#mychowshare

We love to hear what you do with your shares, so when you whip up something you’re proud of, please post it on our Facebook page or Twitter.  And use #mychowshare!

This week, we shared a pic of a great kale salad we threw together using many of the most recent Chow Share items. Here’s the recipe for that:

Kale, Carrot, Radish, Microgreens, and Parsley Salad with Blood Orange Vinaigrette Dressing.

Salad
7 cups kale, chopped with stems removed
3 carrots, chopped
2 radishes, sliced thinly and halved
1 small container microgreens
1/2 cup parsley
1/2 cup walnuts
1 cup steamed lentils (cold or hot)

Dressing (from allrecipes.com)
1/4 cup orange juice
2 tablespoons balsamic vinegar
1 tablespoon Dijon-style prepared mustard
2 teaspoons honey
1/8 teaspoon cracked black pepper

Prepare all ingredients, toss, eat, and enjoy how delicious sustainable, healthy eating can be!

Sweet Potato and Braised Kale Pizza!

Recently, we posted a pic on Facebook of a pizza we were throwing together using items from a recent Chow Share.  We got lots of requests for the recipe, so here it is!  It’s easy and quick, so enjoy!

(Quick disclaimer: the crusts you see in the pic on Facebook were actually purchased from Gluten-Free Creations Bakery, which has a booth at the Ahwatukee Farmers’ Market as well as a cafe location in Scottsdale.  Check them out here.)

Ingredients – Crust (adapted from Alice Waters’s excellent cookbook: The Art of Simple Food)
2 teaspoons dry yeast
1/2 cup lukewarm water
1/2 cup unbleached white flour
3 1/4 cups unbleached white flour
1 teaspoon salt
3/4 cup cold water
1/4 cup olive oil

Ingredients – Topping and reduction
2 sweet potatoes
1 tablespoon olive oil
1 small bunch kale
1 cup balsamic vinegar
1/8 to 1/4 cup brown sugar

Directions – Crust

  1. Stir together yeast and warm water until yeast is dissolved.  Add 1/2 cup flour and stir well.  Allow the mixture to sit until very bubbly, about 30 minutes.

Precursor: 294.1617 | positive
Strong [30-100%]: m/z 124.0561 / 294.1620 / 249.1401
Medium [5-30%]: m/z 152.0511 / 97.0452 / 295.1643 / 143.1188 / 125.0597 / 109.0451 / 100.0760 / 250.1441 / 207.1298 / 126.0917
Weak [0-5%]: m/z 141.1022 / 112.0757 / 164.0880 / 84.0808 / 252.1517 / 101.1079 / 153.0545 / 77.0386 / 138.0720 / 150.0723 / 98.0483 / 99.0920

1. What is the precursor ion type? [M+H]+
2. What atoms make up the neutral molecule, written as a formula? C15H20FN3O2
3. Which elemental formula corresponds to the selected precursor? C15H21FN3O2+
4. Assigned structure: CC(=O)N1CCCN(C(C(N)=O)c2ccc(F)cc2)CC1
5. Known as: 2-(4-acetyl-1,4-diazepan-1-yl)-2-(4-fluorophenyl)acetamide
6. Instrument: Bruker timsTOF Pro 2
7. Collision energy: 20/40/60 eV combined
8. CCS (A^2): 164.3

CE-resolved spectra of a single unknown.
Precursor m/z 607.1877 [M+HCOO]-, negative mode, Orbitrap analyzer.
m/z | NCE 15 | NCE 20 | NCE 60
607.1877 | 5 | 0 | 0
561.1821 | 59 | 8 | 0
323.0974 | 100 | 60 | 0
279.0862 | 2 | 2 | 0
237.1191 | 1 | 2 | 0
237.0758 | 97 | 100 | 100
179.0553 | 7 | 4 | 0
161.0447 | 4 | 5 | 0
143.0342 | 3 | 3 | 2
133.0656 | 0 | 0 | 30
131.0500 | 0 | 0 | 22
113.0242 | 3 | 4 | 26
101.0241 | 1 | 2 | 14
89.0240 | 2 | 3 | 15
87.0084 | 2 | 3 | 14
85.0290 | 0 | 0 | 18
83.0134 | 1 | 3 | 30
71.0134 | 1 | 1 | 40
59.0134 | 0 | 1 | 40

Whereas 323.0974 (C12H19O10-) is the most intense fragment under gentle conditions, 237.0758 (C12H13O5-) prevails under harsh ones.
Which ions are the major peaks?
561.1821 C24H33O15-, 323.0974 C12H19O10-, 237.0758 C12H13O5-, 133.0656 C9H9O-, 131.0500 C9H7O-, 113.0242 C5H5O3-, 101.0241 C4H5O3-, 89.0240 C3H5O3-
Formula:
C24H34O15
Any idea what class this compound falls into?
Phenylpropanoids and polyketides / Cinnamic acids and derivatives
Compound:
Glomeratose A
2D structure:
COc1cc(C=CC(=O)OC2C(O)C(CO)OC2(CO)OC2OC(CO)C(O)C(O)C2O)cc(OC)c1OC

2. In another bowl, mix together flour and salt. Stir this into the yeast and flour mixture and add cold water and olive oil.
  3. Mix thoroughly by hand. Place the dough out onto a lightly floured board and knead until the dough is soft and elastic, about 5 minutes. If the dough is too wet and sticky, add more flour, but only enough to form a soft, slightly sticky dough.
  4. The dough is the right texture when it pulls away from the sides of the bowl, but still adheres to the bottom. You are looking for a very soft, slightly moist dough.
  5. Put the dough in a large bowl, cover, and let rise in a warm place until doubled in size, about 2-4 hours (depending on how long you can hold out).
  6. Preheat the oven to 450 or higher (the hotter, the better).
  7. Divide the dough into two balls and roll out to desired thickness.

Directions – Toppings

  1. Bring water to a boil in a pot.
  2. In the meantime, wash and chop sweet potatoes into 1-2 in. cubes.
  3. Place cubes into boiling water and for roughly 8-10 minutes, or until easily pierced by a fork.
  4. While sweet potato is boiling, wash and remove kale leaves from thick stems.  Toss with oil, then place directly into a pan at medium-high heat.  Cook briefly (roughly 3-5 minutes) until kale is cooked down and a bit wilted.
  5. Drain sweet potatoes, place in a bowl, and mash.

Directions – Putting it all together

  1. Bake rolled-out pizza crusts for about 10 minutes, then pull from oven.
  2. Spread sweet potato mash evenly on each crust, then top with braised kale.
  3. Return to oven and bake for another 10-15 minutes.
  4. In the meantime, add balsamic vinegar to a small pan and bring to a boil.
  5. Immediately reduce to a simmer, then add and mix in brown sugar.
  6. Let the mixture reduce until it becomes just a bit syrupy (you’ll notice it sticking to your spoon).
  7. Remove from heat and let cool (it will thicken more as it cools).
  8. Once pizzas are done baking, remove from oven and drizzle each with balsamic reduction.
  9. Serve and enjoy!!

Food Label Terminology

For many of us who think a lot about food, how healthy it is, where it comes from, and how it was produced, we tend to rely on food labels to give us at least a little bit of that information.  We look for information on nutrition, for instance, in the Nutrition Facts labels, or we read the health and nutrient content claims on food packages.  And when it comes to production practices, we might look for terms like “Organic,” “Natural,” or “Farm-fresh.” We might even look for information that might tell us something about animal welfare.  The term, “cage-free,” for example, would seem to suggest a hen that has the ability to roam around a pasture and perform its natural behaviors.